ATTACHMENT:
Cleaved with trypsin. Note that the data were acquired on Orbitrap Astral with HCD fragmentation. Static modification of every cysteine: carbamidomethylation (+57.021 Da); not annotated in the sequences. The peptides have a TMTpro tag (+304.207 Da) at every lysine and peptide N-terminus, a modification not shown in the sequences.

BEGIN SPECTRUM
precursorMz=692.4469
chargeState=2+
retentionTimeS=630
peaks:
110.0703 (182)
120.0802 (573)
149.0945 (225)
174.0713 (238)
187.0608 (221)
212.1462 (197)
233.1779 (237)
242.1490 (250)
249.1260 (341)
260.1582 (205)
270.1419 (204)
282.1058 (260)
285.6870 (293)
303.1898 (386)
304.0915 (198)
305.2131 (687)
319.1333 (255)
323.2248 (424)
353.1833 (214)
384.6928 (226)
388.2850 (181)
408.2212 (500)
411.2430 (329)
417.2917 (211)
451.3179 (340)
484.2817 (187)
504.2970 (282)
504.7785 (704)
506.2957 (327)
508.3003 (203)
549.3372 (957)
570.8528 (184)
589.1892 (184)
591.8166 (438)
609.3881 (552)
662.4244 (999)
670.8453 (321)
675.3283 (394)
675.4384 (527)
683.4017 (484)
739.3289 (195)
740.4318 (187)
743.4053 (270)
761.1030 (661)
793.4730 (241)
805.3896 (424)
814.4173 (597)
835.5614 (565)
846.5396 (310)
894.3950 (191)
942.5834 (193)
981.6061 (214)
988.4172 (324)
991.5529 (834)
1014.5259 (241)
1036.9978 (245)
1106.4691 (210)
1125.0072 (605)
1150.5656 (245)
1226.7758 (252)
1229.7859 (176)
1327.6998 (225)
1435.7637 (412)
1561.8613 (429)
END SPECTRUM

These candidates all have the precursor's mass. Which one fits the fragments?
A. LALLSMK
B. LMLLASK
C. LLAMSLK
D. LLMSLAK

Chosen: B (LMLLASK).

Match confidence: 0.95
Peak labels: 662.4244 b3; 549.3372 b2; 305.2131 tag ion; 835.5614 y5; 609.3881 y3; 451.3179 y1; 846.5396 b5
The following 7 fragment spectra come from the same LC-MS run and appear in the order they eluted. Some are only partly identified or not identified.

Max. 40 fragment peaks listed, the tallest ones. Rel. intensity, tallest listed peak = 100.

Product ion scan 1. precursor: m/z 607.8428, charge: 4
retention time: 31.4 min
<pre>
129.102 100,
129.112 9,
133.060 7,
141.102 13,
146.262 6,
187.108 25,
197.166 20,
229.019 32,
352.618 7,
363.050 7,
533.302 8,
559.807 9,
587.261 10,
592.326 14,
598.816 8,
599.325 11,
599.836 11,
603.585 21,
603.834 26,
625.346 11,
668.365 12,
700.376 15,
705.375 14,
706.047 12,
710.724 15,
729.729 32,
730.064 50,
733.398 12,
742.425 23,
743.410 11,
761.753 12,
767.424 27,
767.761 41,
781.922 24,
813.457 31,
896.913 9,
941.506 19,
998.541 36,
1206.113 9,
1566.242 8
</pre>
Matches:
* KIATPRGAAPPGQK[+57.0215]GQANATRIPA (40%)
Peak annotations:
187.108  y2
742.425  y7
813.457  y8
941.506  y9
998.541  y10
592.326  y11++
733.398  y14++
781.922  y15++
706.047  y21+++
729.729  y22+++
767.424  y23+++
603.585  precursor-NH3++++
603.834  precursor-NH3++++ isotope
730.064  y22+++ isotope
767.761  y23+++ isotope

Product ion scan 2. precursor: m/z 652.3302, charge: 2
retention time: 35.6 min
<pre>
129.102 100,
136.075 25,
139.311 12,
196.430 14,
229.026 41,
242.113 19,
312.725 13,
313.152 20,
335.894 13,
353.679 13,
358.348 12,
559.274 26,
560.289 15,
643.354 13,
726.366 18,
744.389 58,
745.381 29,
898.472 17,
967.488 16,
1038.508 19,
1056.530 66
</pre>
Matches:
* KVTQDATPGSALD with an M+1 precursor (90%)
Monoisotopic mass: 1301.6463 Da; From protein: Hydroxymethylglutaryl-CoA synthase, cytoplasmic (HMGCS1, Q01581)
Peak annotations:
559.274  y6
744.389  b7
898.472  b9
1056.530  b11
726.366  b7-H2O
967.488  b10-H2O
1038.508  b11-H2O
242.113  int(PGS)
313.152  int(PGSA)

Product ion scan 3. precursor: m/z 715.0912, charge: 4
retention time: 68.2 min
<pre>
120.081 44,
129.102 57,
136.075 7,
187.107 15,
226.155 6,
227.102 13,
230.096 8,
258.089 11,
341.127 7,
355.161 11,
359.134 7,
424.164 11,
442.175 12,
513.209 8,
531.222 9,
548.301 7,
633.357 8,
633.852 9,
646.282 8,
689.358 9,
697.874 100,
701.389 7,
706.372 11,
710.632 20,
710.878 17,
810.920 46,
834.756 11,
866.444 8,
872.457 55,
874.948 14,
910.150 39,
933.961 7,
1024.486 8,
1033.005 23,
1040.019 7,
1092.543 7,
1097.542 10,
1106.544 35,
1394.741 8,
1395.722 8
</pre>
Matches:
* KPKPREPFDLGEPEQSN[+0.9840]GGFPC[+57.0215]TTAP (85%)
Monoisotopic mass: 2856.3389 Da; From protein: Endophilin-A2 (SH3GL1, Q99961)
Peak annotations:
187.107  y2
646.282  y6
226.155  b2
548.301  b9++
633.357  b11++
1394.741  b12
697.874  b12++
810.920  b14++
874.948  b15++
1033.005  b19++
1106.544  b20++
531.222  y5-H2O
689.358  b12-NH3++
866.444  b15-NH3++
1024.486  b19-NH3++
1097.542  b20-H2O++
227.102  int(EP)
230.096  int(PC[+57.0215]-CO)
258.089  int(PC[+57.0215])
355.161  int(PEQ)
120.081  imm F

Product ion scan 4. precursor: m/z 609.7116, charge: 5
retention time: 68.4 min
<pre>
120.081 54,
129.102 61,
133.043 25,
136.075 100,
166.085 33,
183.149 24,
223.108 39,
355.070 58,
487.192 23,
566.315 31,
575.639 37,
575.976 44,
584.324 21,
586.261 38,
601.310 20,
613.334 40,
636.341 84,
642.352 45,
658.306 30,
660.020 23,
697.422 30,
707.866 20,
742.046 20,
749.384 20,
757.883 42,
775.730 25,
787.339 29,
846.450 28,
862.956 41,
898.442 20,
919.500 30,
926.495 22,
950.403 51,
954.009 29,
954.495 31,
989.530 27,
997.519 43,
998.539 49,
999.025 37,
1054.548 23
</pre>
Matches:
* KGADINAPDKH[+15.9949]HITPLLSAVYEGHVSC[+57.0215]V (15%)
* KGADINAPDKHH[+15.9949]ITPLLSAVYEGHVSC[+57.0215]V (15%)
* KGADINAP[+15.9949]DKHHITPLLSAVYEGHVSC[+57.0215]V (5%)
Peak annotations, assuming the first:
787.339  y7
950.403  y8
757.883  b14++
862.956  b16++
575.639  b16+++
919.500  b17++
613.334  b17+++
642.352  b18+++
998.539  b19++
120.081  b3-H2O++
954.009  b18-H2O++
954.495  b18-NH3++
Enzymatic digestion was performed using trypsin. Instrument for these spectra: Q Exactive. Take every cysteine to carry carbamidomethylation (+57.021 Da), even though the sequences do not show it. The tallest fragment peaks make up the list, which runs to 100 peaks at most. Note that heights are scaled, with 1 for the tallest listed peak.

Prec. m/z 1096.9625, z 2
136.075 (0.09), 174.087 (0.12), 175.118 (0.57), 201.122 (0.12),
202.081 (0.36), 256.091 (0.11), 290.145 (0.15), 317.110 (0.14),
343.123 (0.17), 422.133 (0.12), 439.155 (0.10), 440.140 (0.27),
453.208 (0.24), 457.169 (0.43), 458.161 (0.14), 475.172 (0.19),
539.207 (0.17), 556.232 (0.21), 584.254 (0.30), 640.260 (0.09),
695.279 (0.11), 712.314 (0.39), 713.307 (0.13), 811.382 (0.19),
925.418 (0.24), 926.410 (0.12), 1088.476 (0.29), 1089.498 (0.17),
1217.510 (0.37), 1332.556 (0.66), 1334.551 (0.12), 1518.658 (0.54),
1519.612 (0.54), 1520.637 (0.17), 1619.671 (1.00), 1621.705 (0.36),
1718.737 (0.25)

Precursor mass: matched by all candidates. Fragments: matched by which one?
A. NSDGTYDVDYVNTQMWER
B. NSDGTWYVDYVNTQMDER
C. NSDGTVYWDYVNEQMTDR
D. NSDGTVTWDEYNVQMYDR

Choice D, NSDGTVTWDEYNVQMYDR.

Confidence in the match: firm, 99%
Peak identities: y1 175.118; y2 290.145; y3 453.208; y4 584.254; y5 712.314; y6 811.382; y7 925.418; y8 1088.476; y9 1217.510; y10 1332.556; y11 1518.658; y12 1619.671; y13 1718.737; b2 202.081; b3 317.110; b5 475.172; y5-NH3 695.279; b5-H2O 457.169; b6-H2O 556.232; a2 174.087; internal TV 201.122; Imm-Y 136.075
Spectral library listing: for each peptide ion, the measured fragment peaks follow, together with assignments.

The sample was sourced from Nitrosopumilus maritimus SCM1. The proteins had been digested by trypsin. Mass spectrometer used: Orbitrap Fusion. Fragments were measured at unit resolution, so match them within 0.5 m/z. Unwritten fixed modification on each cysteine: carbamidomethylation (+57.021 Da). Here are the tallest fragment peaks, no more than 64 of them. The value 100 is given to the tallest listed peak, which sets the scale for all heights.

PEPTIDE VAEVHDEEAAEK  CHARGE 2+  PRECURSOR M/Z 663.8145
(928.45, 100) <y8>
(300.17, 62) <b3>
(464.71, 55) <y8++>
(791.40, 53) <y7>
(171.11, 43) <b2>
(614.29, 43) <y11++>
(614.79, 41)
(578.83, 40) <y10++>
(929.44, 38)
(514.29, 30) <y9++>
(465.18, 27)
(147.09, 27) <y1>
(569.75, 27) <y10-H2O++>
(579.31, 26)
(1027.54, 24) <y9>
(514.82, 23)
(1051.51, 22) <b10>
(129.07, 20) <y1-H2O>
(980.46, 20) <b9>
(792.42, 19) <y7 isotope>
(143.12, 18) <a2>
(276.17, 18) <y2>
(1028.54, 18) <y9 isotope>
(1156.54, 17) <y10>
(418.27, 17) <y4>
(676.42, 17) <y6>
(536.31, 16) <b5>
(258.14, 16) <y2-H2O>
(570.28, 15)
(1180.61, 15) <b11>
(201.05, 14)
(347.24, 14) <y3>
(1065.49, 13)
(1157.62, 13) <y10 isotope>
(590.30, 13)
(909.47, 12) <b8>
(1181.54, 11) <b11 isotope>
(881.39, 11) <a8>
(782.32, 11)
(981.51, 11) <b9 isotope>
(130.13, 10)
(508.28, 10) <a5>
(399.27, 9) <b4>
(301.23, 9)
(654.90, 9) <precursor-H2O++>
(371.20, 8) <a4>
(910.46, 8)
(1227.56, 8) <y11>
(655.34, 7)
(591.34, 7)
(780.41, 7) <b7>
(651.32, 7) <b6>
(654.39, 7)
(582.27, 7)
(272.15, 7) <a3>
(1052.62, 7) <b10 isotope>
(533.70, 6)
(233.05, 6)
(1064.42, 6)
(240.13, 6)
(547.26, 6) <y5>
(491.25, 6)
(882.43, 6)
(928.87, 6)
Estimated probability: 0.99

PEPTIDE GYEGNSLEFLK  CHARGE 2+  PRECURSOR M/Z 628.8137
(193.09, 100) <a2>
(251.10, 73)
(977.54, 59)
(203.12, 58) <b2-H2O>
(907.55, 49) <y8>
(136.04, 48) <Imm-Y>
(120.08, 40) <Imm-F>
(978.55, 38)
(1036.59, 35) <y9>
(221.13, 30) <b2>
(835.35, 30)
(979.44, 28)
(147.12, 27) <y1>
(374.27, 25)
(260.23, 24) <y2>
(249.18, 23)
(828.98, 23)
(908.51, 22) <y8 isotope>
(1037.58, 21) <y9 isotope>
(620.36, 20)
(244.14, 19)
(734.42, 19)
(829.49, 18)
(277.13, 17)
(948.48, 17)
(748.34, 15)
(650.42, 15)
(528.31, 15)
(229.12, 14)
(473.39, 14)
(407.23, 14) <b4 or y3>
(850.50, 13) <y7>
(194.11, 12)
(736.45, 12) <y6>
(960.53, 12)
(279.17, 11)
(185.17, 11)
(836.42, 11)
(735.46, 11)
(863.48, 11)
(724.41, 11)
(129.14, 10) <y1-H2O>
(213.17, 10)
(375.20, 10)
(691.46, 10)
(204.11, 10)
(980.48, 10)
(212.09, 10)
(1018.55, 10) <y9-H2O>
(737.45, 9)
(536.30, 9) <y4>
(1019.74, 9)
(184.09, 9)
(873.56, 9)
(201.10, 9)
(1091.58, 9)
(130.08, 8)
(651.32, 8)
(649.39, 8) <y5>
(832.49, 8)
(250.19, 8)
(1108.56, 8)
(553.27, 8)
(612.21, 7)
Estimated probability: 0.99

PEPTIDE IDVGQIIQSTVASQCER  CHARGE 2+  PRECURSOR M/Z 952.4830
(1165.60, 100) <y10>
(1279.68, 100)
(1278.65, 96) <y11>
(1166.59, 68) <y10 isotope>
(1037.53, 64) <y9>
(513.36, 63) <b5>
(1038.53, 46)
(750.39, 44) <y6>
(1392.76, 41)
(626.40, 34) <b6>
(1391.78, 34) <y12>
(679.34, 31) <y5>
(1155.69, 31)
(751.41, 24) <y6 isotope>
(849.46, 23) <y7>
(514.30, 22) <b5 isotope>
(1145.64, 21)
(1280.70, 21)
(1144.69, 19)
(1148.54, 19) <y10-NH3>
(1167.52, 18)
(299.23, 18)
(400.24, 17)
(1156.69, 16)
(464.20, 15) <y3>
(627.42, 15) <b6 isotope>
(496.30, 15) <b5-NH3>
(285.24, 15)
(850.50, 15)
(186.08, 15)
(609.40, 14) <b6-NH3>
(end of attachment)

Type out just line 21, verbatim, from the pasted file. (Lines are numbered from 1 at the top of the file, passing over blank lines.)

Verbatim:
304.0915 (198)